bexamous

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I went in with an attitude of trying to find faults but I couldn't.

I don't think most people say they're bad, like avoid them. Rather its not cheapest way of doing things... 5 bays for $550 or 8 bays for $900, both with no way to really expand in the future? Compared to putting FreeNAS on something?

You're paying extra to have something tiny you can put on your desk and is super simple to setup. NAS stuff can attach anywhere to network, so its its not like you need to put it on your desk, I have my file server in a hallway closet. And generally people on this forum are fine with having to set something up if they end up with something better or save a couple hundred.
 

ND40oz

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You can only use them if they're on the same subnet, that's my biggest issue with them and why it got sent back and replaced with a QNAP. Why even bother having a gateway setting if it can't use it?
 

schizrade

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Feb 15, 2003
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Trash. When given large loads to handle, they just crap out. Sustained file transfer rates are terrible. I have 4 B800i units some dumb ass bought that I cannot wait to toss. They suck even as a backup tool. Slow and unreliable.
 

nodle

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Trash. When given large loads to handle, they just crap out. Sustained file transfer rates are terrible. I have 4 B800i units some dumb ass bought that I cannot wait to toss. They suck even as a backup tool. Slow and unreliable.

Don't toss them, I'll take them for a Christmas present! :D
 

NetJunkie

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Drobo is known for terrible performance and a very high failure rate..without much support. They earned a bad reputation. They may have fixed all that but I don't see the reason to try them again with the other good options on the market.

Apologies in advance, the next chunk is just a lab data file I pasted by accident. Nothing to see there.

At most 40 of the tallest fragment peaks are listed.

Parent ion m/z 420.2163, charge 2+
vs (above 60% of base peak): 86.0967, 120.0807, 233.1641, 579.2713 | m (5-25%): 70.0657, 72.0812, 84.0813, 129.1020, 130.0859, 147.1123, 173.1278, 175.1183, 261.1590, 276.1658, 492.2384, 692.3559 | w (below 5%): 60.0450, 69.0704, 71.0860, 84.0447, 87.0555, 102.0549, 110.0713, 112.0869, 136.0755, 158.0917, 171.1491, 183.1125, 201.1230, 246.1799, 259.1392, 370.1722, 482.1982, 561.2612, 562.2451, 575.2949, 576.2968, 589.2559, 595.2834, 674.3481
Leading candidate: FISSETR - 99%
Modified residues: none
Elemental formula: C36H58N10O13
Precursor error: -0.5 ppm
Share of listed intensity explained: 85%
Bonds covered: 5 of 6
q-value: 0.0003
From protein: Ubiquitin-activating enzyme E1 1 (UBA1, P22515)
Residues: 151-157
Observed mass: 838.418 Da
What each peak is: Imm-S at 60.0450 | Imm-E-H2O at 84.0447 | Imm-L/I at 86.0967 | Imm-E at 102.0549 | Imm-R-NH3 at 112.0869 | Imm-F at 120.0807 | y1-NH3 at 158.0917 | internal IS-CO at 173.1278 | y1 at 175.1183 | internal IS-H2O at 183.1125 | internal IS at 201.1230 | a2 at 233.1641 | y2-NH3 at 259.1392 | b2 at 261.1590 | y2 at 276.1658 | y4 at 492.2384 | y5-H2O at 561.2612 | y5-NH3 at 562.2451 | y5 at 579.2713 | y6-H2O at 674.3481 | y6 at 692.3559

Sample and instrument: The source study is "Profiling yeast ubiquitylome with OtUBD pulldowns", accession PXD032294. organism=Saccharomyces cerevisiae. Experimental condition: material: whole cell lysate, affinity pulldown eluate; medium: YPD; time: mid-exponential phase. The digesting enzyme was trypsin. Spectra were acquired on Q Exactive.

ezno_matrix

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So you have to buy another drobo. Isn't this the same deal with a raid 5? Can you pull the drives and swap those on another Raid card from a different maker and chipset, and then boot up and access your data? I don't think you can. I mean worse comes to worse I have to buy another Drobo, I don't mind dropping another $500 to get my data back. I'm not defending them. I'm just saying I was pleasantly surprised it does what it says. I went in with an attitude of trying to find faults but I couldn't.

The good old Drobo debate. The big difference with hardware RAID cards (not fake RAIDs) is most provide hardware acceleration of their proprietary RAID format. Drobo provide no hardware enhancement and their proprietary format is only for vendor lock in.

If you found no fault, why ask the question? It's your choice and your money. Just buy the piece of crap and be happy with it.
 

schizrade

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Drobo is known for terrible performance and a very high failure rate..without much support. They earned a bad reputation. They may have fixed all that but I don't see the reason to try them again with the other good options on the market.

They haven't fixed anything. They rebranded and tossed the same shitty products out there.

Seriously, for the same price you can get so much more. Hell, a dell md1220 and perc h800 card cost the same as one of the b800i units we have. If anybody reading this actually buys one, you are a dope.
 

DPI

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Drobo = overpriced and underpowered. They have a massive advertising in their overhead. In some ways they're like the Apple of small form factor NAS -- a marketing company that just happens to sell hardware rather than the other way around. What they have is a nice dummy-proof GUI and that's apparently enough for some people.

If its working for you, great. If and when you run into a problem then you'll find out "Why all the drobo hate". I got a free drobo a couple years ago as an eval unit and the write performance was just abysmal, and what really turned me off was the pay-forever "support" where firmware and software updates are behind an annualized paywall. I dont know if they changed that or not but that drobo is just sitting in my garage now. I'd much rather get something like a Synology if I *had* to go turnkey NAS - their software stack (apps) is unparalleled.